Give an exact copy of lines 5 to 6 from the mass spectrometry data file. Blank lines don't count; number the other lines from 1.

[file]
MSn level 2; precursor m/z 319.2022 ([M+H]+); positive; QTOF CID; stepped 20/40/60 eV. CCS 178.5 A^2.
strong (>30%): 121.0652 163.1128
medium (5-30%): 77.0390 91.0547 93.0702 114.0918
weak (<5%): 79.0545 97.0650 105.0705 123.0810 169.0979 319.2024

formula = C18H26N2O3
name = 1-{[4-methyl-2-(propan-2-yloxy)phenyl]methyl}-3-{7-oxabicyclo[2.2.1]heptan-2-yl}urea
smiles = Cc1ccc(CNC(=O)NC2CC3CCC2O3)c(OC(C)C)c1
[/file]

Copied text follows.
formula = C18H26N2O3
name = 1-{[4-methyl-2-(propan-2-yloxy)phenyl]methyl}-3-{7-oxabicyclo[2.2.1]heptan-2-yl}urea